How to Protect Your Children From Accessing Explicit Sites on the Internet

girl on computer

Parents always worry about their children accessing explicit sites on the Internet in their absence. There are software’s that can be installed to block children from accessing explicit sites. However, these only work on laptops and not on mobile devices or tablets and when kids become older, they may find ways to circumvent the software.

Another option you may consider is a filtered DNS service. The benefit of using a filtered DNS service is that it applies to all devices in your home, including mobile phones and tablets.

[Okay, this will not stop your kids from accessing these sites on their mobile phone when they’re away from home. And eventually when they are older and start teaching you about technology, then this will definitely not work!]

So how does one use a filtered DNS? And what on earth is a DNS?

DNS stands for Domain Name Service. It’s the phone book of the Internet.

When you type in a web address on your desktop, laptop or tablet, say www.yahoo.com, your devices sends the Yahoo address to your home router (also known as the modem – the black device with blinking lights connected to your telephone line) which then looks up the location of the phone book at your Internet Service Provider (ISP) and checks and sees what Yahoo’s IP address is and then goes and fetches data from Yahoo and send its back to your computer. Nearly all ISP’s have a copy of the Internet’s phone book which is usually refreshed every 30 minutes. And their copy of the phone book has nearly all the web address of all the websites in the world. [I say nearly all the addresses since some countries like China and in the Middle East block certain websites from the citizens.]

When you sign up for a filtered DNS service, like the one provided by OpenDNS, you are basically using a phone book which has been filtered for explicit adult sites, phishing sites, scamming sites, gambling sites and other sites deemed not appropriate for minors.

OpenDNS

Setting up a filtered DNS through services like OpenDNS is easy and free. OpenDNS has a family option which is free. And they provide eay setup guidelines for your devices.

As you can see from below, if your children have their own computer, you can setup the filtered DNS on their machine alone. Or if you prefer to have everyone covered, you can setup the filtered DNS on your home router. This protects everyone in your home from accidentally bumping into explicit adult content sites, phishing and scamming sites and online gambling sites.

OpenDNS Setup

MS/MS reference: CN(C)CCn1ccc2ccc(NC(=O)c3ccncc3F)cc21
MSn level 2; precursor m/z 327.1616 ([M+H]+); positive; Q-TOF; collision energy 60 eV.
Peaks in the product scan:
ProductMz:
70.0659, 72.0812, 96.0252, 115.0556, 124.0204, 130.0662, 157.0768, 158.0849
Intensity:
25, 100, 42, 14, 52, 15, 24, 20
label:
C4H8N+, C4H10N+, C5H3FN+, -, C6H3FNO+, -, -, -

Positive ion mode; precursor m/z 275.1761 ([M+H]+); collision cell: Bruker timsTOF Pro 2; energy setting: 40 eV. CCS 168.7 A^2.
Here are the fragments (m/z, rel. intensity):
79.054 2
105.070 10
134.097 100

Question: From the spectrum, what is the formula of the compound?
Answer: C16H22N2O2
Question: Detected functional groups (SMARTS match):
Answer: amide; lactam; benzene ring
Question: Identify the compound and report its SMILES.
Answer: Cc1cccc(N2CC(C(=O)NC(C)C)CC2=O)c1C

There are other sites that also provide similar services, like Comodo Secure DNS, Dyn Internet Guide, FoolDNS, Greenteam DNS and many more.

I believe that filtering DNS at the router level is a more un-obstructive protection mechanism than at the computer level for young children. Children learn how to tinker with computers in school but I have yet to see a school which teaches them how to work their home routers 🙂

How to Stay Relaxed on a Plane

Despite the downturn in economy, people are still flying, more so in economy class rather than business these days. I read an interesting article on TED on how to stay relaxed when flying by Pico Iyer.

Pico Iyer is a British-born essayist and novelist of Indian origin, best known for his travel writing. He is the author of numerous books on crossing cultures including Video Night in Kathmandu, The Lady and the Monk and The Global Soul. He is also a frequent speaker at literary festivals and universities around the world, who delivered popular TED talks in 2013 and 2014 (ref ted.com ref) and has twice been a Fellow at the World Economic Forum in Davos.

What is unique about Pico is that he is one of the first writers to take the international airport itself as his subject, along with the associated jet lag, displacement and cultural minglings. He writes often of his delight in living between the cracks and outside fixed categories. Most of his books have been about trying to see from within some society or way of life — revolutionary Cuba, Sufism, Buddhist Kyoto, even global disorientation — but from the larger perspective an outsider can sometimes bring.

“I am simply a fairly typical product of a movable sensibility, living and working in a world that is itself increasingly small and increasingly mongrel. I am a multinational soul on a multinational globe on which more and more countries are as polyglot and restless as airports. Taking planes seems as natural to me as picking up the phone or going to school; I fold up my self and carry it around as if it were an overnight bag.”

Pico’s article on TED (click here) teaches you how to find solace in a busy world.